• The capital compromise. Sucre is to be acknowledged as Bolivia’s official capital, but the constitutional text does not mention where the various institutions and powers will be based. The presupposition here is that the executive and legislature will remain in La Paz, while the judiciary continues to be based in Sucre. The electoral authorities are to be upgraded to a fourth power, which will also be located in Sucre.

Meanwhile, Morales has been very busy lining up international investment—while conspicuously steering clear of the gringos. On Dec. 17 at the presidential Quemado Palace in La Paz, the governments of Bolivia, Brazil and Chile signed an agreement to build a new corridor linking the Pacific and Atlantic coasts of South America.

The Bolivia stretch of the road totals 1,600 kilometers, and is 75% ready for use. The unfinished parts will link Santa Cruz to Puerto Suarez, Oruro to Pisiga, and Santa Matias to Concepcion. Brazil will also mostly be expanding existing roads. Chile would build a 200-kilometer stretch linking the port of Iquique to the Bolivian border. (Xinhua, Dec. 17) This could the first step towards a compromise in Bolivia’s longstanding border dispute with Chile.

Brazil’s state energy firm Petrobras also announced plans to invest up to $1 billion to expand production in Bolivia’s natural gas fields and explore for new sources. (Reuters, Dec. 17)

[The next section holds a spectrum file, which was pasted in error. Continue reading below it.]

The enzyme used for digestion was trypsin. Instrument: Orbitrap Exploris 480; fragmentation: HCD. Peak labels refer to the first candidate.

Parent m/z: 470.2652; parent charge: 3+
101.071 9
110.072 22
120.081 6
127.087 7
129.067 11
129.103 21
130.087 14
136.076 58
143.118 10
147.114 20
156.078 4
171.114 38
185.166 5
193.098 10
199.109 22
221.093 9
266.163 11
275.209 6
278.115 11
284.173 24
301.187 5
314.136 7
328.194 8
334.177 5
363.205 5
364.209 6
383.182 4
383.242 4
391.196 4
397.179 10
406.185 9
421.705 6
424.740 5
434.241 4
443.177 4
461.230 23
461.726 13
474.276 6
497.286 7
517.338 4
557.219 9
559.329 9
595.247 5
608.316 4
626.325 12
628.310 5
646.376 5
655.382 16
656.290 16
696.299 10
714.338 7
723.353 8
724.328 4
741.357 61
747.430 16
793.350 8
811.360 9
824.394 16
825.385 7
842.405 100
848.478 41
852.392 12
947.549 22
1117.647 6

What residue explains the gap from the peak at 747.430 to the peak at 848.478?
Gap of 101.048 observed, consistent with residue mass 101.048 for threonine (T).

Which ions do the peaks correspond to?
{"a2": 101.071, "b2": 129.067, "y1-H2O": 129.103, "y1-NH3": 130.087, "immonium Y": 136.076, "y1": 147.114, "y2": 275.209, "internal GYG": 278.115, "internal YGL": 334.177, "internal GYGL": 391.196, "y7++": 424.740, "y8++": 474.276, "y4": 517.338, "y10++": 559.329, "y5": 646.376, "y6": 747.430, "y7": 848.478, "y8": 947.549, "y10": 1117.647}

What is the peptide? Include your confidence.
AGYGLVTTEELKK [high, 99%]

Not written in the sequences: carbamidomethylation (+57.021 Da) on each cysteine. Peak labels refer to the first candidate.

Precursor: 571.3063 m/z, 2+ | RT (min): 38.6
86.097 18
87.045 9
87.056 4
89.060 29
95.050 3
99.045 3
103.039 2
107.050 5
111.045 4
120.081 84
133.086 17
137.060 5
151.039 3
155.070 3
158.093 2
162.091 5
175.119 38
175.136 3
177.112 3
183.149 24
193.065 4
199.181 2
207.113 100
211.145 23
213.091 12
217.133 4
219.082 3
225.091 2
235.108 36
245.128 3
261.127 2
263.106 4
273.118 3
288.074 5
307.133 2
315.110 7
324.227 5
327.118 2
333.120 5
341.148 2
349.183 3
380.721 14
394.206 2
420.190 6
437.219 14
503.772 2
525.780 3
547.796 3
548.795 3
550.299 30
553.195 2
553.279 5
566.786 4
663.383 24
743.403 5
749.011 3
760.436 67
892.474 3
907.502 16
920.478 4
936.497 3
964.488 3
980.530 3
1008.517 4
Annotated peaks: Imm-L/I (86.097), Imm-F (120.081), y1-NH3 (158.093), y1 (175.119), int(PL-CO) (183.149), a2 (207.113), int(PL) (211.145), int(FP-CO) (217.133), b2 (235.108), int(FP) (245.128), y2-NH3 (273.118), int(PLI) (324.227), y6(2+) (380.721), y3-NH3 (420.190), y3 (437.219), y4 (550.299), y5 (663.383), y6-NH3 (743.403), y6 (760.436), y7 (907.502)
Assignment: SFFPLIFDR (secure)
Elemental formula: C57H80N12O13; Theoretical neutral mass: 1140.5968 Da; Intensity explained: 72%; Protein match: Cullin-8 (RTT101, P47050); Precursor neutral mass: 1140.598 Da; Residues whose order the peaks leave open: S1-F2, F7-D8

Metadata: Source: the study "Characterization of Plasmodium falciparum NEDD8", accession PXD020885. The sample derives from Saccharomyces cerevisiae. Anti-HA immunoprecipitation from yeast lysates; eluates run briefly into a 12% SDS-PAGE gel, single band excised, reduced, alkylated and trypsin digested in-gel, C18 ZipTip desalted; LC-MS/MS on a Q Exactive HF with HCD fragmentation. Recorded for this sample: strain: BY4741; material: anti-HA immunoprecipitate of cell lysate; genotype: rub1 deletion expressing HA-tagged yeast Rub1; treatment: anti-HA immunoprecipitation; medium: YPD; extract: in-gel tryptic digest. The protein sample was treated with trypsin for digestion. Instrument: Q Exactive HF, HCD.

The following day, Bolivia announced a deal with South Korea to jointly develop a copper mine at Corocoro, some 50 kilometers southwest of La Paz. The Corocoro mine would be developed jointly by the Korea Resources Corporation (KORES) and its Bolivian counterpart COMIBOL. (Korea Times, Dec. 18)

See our last post on Bolivia

  1. NYT needs Bolivia civics lesson
    We have already noted the common English-language media error of referring to Bolivia’s departments as “provinces” or “states.” On Dec. 20, the New York Times actually couldn’t make up its mind and used both terms. We reiterate:

    This isn’t hairsplitting—it is precisely what the conflict is all about. “States” only exist in federal systems, such as the USA. States have their own constitutions, legislatures, courts and police. “Departments” in traditionally centralized systems such as Bolivia’s have none of those things—something the parvenu petro-elites of the country’s Amazon east want to change.

    The article did include the following enlightening quote on the roots of the conflict:

    Wearing a tailored suit with an indigenous motif (tie-less, as is the custom in his government), Mr. Morales began the interview at 6 a.m. Sitting in an ornate receiving room in the presidential palace, he discussed the resonances of being president of Bolivia, where more than 60 percent of the population is indigenous.

    “Before, this palace was a place of business for the oligarchies,” said Mr. Morales, 48, who was a leader of coca growers in the tropical Chapare region before his election as president two years ago. “Now that they don’t have the central government at their disposal, they want something else.”